Hello, and welcome to the second installment of “What is Jen sick and fucking tired of?” This was supposed to be a weekly segment here on the Smash, but I got lazy. This is a blog, after all. “Lazy” is our middle name.
Today, I am sick and fucking tired of automatic software upgrades. I work at an Internet publishing company (yes, there are a few of us left), and I do about 85% of my work on the Internet. All of the applications that allow me to post stuff to our Web sites, for example, are Web-based. So when I can’t use the Internet for some reason, I pretty much can’t work.
Cue AOL Instant Messenger, and their oh-so-helpful automatic software upgrade. (We use IM for work purposes, by the way. Just in case you were going to advise me to solve all my problems by getting to work for real.) Every other week, it seems, I get another little pop-up window when I log on, telling me that my Instant Messenger is hopelessly out of date, but not to worry: with one click of my mouse, I can download the latest version and get the latest smileys and wallpaper and obnoxious little door shut!/door open! noises. This will presumably keep me from being ostracized at work by my peers who remain more current with their free applications.
But I don’t care about that, because my coolness comes from within, or rather not at all. So if it were up to me, I’d never ever upgrade IM. I’d still be using the first version that came on the market, the one where a little woodpecker appears on your screen and taps out your messages on a slate tablet. (Similarly, I still use a cell phone with the magical power of making and receiving phone calls, and not much else in the way of features. It is the size of a sandwich and weighs five pounds. It might have a crank on the back.)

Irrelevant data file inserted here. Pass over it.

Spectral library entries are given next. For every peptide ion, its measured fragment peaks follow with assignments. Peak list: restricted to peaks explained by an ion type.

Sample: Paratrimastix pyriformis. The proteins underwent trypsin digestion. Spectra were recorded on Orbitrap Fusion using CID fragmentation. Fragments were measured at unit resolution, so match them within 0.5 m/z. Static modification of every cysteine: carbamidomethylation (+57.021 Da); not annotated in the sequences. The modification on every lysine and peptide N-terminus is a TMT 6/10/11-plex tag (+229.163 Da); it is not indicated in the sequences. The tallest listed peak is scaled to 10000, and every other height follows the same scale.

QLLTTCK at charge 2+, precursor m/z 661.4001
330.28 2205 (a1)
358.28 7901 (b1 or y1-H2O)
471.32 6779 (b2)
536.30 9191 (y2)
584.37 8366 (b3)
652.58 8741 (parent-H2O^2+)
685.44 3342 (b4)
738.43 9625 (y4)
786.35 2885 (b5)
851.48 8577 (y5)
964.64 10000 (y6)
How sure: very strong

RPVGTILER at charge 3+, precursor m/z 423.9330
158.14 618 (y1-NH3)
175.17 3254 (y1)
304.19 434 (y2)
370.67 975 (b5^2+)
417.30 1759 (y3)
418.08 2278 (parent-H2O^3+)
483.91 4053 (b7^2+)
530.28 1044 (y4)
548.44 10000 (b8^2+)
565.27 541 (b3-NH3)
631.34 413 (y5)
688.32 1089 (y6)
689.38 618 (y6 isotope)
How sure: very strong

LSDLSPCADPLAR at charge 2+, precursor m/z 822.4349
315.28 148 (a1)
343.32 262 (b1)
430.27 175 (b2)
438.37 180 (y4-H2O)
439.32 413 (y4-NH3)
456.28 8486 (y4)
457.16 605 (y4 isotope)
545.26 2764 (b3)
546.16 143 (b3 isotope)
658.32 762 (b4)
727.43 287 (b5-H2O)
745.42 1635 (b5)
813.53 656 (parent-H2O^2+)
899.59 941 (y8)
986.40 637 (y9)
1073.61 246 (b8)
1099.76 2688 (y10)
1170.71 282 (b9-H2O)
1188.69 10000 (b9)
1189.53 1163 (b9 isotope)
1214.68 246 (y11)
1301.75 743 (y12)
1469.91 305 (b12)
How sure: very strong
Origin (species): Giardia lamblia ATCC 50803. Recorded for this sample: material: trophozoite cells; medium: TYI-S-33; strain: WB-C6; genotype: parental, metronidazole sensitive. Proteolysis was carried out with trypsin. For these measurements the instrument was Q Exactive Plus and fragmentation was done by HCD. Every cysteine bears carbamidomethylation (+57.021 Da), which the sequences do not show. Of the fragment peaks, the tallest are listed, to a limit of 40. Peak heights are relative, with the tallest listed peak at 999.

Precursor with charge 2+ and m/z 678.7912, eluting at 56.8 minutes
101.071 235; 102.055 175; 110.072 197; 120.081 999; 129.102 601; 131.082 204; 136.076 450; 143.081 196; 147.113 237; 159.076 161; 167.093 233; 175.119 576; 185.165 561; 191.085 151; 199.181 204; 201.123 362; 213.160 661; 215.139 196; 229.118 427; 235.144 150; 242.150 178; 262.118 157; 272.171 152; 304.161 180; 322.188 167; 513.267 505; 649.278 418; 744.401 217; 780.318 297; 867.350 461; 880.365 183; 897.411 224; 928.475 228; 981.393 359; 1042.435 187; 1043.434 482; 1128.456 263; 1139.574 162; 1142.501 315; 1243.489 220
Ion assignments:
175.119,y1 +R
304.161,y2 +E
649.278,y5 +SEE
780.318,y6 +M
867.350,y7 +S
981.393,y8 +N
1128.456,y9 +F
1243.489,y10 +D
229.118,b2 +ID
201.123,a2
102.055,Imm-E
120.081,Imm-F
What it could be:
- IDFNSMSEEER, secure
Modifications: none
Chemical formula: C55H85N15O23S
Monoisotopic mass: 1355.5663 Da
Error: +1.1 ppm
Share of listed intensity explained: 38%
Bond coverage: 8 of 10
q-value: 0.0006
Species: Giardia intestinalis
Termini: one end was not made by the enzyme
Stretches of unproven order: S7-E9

However, you can’t let IM lie fallow on your machine, not the way they’ve got it set up, oh no. After skipping two or three upgrades, you will start to notice that your IM doesn’t work as well as it did a few weeks ago. You won’t be able to see people’s icons at all anymore, or you won’t see a flash when someone is messaging you. Also, that one guy who works at every company and does nothing all day but try out new features on free software will message you incessantly, asking you if you can hear the Star Spangled Banner play while he types.
So I keep having to upgrade. This last time, AOL thoughtfully installed a toolbar with a pop-up blocker that essentially cancelled out half our content management applications. Like a total boob, I sat there for half an hour, waiting for the pop-up window to appear telling me that my content was ready for preview. In vain, alas, in vain.
I can only hope that my new toolbar will cancel out AOL’s next “free upgrade!” pop-up.